[Un]told Stories By Luigi Pirandello, Edgar Allan Poe, William Saroyan, George Bernard Shaw, Oscar Wilde, Tennessee Williams, and William Butler Yeats
Through March 27 at the Performance Workshop Theatre
It had been 23 months since the Performance Workshop Theatre staged a show in its own space and 17 months since one in any space. It was a frustrating stretch of silence from one of Baltimore’s most interesting, most eccentric theatrical troupes, but it finally ended March 4 when the PWT presented [un]told stories at its new home in Hamilton.
Given that its old home was 28 seats in a one-room Federal Hill basement, the new quarters seem like Madison Square Garden by comparison. In the same block as the Clementine restaurant, the current site is a former Provident Bank branch with its art-deco stone façade intact. Inside the front door is a wide, comfortable lobby and beyond is the theater itself, five diagonal rows of 42 fixed seats and seven folding chairs that nearly double PWT’s former capacity. And there’s obviously room for further growth.
For all the changes, however, the troupe hasn’t lost its signature intimacy. The playing area is still on the floor, an arm’s reach from the front row and less than 20 feet from the back row. There’s still no need for the performers to raise their voices above a normal conversational tone, a naturalism that yields a very different theatrical experience. It was on that floor, covered by an oriental rug, that PWT co-artistic director Marc Horwitz stood alone at a lectern and declared, almost matter-of-factly, “When Mr. Hiram B. Otis, the American Minister, bought Canterville Chase, everyone told him he was doing a very foolish thing, as there was no doubt at all that the place was haunted.”
[un]told stories is not a play, it turns out, but a one-man storytelling festival. Directed by PWT co-artistic director Marlyn Robinson and originally presented by the PWT in 2003, the show offers six different prose pieces by Luigi Pirandello, Edgar Allan Poe, George Bernard Shaw, Oscar Wilde, Tennessee Williams, and William Butler Yeats. Only one or two selections are presented at each performance, though every piece is repeated four times during the full run of the show. In addition, there are two special Sunday evening shows featuring three William Saroyan stories.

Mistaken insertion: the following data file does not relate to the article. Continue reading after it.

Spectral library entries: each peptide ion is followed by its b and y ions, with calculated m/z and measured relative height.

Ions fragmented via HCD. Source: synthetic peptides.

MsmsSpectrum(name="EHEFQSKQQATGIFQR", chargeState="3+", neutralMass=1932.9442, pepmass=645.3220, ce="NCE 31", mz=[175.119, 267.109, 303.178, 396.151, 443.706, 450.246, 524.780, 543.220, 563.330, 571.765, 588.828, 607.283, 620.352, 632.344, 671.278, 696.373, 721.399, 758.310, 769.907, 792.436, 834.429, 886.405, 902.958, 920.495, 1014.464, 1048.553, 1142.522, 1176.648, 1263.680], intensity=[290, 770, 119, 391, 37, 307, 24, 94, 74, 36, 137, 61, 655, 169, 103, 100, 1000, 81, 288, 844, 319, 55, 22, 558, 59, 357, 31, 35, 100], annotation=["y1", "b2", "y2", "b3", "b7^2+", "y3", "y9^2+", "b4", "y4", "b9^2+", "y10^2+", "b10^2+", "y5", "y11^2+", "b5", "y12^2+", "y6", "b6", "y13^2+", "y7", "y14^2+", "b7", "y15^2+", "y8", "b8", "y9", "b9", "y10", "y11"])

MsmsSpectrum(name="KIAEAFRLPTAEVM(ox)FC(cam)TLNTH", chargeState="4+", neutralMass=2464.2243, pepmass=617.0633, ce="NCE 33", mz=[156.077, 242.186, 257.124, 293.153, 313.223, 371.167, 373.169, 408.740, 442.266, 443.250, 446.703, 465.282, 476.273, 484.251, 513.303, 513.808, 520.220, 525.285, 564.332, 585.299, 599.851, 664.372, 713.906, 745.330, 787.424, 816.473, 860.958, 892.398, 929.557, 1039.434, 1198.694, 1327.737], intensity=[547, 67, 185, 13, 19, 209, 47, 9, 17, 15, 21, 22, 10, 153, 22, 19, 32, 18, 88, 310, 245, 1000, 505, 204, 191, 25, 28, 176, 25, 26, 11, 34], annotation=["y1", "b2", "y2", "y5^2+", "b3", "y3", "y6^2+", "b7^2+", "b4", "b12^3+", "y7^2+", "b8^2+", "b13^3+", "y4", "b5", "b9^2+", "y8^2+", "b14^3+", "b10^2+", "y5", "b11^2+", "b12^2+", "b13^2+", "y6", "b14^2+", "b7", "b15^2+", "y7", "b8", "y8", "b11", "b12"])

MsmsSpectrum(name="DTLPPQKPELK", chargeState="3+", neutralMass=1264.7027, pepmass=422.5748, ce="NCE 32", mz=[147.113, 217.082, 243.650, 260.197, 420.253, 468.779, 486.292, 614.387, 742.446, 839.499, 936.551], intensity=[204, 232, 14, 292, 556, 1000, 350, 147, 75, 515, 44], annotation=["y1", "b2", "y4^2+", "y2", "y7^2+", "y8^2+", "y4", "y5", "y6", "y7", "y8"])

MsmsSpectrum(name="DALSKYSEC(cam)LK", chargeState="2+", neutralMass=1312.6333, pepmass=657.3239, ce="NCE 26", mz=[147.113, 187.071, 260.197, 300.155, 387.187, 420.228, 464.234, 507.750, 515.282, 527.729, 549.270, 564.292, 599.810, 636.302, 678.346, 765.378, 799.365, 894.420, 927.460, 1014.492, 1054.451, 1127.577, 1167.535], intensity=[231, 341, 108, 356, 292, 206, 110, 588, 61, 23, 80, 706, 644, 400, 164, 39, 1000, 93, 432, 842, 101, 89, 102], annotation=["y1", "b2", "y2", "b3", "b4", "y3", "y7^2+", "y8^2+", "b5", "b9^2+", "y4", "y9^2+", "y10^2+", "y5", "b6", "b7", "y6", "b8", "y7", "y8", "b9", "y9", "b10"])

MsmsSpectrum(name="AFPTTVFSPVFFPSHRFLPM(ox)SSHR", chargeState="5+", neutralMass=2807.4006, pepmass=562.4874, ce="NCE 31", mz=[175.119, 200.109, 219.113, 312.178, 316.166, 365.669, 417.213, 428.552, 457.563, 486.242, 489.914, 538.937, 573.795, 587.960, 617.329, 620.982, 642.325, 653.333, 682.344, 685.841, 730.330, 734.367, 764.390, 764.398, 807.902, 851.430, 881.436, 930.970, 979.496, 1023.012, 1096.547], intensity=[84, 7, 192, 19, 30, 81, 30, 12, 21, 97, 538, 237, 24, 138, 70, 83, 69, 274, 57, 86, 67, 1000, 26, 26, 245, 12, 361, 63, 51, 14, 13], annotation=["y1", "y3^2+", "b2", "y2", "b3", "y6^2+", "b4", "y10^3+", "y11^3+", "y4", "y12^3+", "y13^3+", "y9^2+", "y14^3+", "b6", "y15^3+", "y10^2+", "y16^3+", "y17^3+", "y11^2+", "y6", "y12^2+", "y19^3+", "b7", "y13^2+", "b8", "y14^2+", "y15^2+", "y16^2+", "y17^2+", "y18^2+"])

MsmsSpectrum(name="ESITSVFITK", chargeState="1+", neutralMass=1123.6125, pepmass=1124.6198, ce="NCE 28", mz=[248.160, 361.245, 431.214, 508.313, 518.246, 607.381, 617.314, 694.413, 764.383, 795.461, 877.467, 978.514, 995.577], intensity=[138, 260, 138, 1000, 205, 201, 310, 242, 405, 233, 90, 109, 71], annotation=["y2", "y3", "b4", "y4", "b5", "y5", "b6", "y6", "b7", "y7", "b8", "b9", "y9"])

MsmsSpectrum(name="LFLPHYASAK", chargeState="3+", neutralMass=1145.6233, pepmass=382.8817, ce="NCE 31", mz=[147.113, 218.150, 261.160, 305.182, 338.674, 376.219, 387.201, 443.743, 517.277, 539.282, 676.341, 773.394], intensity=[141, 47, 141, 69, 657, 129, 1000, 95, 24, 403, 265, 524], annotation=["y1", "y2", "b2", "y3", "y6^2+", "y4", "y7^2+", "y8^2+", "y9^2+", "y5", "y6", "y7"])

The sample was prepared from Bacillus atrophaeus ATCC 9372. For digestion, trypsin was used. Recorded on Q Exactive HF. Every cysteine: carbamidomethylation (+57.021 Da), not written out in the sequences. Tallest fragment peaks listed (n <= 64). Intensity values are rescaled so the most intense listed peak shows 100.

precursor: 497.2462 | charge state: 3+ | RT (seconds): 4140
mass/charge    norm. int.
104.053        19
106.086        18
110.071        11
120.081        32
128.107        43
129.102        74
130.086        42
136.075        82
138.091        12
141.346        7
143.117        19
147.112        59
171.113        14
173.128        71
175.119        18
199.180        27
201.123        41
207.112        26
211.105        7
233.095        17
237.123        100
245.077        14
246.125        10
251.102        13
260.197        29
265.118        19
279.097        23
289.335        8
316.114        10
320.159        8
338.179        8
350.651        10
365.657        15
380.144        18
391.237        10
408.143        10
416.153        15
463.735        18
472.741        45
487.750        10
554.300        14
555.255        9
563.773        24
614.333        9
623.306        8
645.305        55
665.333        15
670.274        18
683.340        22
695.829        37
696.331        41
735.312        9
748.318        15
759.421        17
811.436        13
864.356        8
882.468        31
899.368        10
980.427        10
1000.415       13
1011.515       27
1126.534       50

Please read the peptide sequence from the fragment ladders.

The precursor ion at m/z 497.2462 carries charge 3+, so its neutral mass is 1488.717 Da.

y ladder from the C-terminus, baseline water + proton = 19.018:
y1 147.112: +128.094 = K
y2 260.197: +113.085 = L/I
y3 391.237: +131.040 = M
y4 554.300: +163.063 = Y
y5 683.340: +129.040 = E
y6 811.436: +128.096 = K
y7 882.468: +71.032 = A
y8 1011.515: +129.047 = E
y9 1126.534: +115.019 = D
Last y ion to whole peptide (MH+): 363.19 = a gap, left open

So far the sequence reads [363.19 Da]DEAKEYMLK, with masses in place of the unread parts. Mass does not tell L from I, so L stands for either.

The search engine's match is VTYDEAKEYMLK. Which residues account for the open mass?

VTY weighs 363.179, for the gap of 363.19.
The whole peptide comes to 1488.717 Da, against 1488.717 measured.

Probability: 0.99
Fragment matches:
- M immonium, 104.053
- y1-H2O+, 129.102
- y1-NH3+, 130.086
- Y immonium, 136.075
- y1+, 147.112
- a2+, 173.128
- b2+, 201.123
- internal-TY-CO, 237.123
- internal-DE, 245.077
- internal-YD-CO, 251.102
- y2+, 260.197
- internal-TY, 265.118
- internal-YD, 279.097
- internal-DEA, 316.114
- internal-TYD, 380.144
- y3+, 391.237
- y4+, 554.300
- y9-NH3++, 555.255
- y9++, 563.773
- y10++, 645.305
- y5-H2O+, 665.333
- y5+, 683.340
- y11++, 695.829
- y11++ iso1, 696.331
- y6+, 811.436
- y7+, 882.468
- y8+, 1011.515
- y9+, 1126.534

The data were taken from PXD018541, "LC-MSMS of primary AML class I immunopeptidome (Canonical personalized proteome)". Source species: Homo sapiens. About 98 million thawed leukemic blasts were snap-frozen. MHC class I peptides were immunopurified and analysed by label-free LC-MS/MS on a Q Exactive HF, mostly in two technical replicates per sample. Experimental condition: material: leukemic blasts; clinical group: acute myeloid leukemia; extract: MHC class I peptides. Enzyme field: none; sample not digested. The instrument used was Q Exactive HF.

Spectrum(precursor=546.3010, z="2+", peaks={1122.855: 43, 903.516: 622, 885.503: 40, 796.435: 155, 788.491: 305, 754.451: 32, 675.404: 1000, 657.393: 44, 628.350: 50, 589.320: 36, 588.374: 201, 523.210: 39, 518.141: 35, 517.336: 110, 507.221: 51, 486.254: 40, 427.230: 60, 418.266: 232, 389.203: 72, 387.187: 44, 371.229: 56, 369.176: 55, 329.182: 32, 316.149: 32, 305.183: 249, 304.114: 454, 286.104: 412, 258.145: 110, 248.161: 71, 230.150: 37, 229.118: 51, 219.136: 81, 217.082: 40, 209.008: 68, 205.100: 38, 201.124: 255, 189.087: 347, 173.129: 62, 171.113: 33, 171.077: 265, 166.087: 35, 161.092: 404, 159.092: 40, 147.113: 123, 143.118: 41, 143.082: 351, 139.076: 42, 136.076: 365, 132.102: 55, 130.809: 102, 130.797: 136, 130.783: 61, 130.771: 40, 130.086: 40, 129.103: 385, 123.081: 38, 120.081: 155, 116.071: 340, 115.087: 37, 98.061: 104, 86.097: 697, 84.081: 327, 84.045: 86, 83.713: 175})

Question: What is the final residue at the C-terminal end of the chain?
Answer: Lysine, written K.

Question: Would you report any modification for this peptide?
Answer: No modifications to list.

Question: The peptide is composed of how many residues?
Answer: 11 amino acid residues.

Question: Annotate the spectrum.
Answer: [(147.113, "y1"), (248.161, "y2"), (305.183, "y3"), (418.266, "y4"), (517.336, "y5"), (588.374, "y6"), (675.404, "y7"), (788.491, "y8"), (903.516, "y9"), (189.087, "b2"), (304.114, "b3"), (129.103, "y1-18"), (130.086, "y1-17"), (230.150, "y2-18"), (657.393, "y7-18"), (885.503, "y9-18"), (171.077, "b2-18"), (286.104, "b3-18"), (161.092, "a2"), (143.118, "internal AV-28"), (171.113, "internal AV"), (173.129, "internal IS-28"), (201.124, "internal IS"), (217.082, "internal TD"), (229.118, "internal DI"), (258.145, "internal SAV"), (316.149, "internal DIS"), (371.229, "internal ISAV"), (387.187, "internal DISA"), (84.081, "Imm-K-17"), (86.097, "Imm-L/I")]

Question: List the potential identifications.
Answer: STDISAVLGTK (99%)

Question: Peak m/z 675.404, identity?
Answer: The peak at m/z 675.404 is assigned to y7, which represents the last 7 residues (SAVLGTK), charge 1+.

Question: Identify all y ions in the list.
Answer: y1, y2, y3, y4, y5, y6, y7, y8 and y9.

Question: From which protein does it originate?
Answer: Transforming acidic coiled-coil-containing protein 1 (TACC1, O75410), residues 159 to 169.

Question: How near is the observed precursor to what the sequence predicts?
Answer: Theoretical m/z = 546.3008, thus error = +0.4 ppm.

On opening night, the two tales were ghost stories: Wilde’s “The Canterville Ghost” and Poe’s “The Tell-Tale Heart.” The Wilde piece begins as a typical haunted-house story with an evil aristocrat still stalking the hallways 303 years after a notorious murder, his chains clanking loudly after midnight. Horwitz does a terrific job of evoking every horror-movie narrator with his mellifluous old-world delivery. That sets up expectations that Wilde, in his irreverent fashion, quickly demolishes. Hiram Otis, a self-made American too rational to be frightened by a ghost, buys the poltergeist a bottle of Tammany Rising Sun Lubricator to stop those damn chains from clanking so.
Horwitz switches smoothly from Hiram’s Carolina drawl to the upper-class British accent employed by both the narrator and the ghost, setting up one of Wilde’s greatest lines: “We have everything in common with America nowadays, except, of course, language.” The poor spirit, so accustomed to frightening his heirs into heart attacks and blithering idiocy, is nonplussed by the American’s equanimity. After assaults by hidden strings, pea-shooters, and pillow fights from Hiram’s youngest sons, the ghost is soon cowering in his hidden room.
This allows Wilde to indulge in much merriment at the expense of England’s aristocracy. Then the story shifts gears again, and a genuinely moving friendship springs up between the 300-plus-year-old ghost and Hiram’s 15-year-old daughter Virginia. Horwitz makes these changes in tone quite plausible because his delivery never resorts to scary shouts or snickering sarcasm but always retains its equable poise.
It often seems that every outdoor festival in Baltimore boasts a local actor performing “The Tell-Tale Heart” by the city’s famed resident Poe. But none of those actors has delivered as vivid a version of the short piece as Horwitz. As he did in the title role of The Puppetmaster of Lodz, Horwitz seems increasingly mad the more he tries to convince you of his rationality and sanity. And because he’s close enough to the audience to speak quietly, it’s easy to imagine that we are the cops who have come to inquire about a scream heard the night before. We don’t have to break down his alibi, because he seems so eager to do it himself.
Each set of stories will be preceded by a solo recital, a nice touch. Opening night featured cellist David Shumway; future artists include Irish fiddler Donna Long (formerly of Cherish the Ladies) and drummer William Goffigan (formerly of the Sun Ra Arkestra). It’s good to see the PWT back in action, and we can hardly wait until the crew tackles its first play in its new home.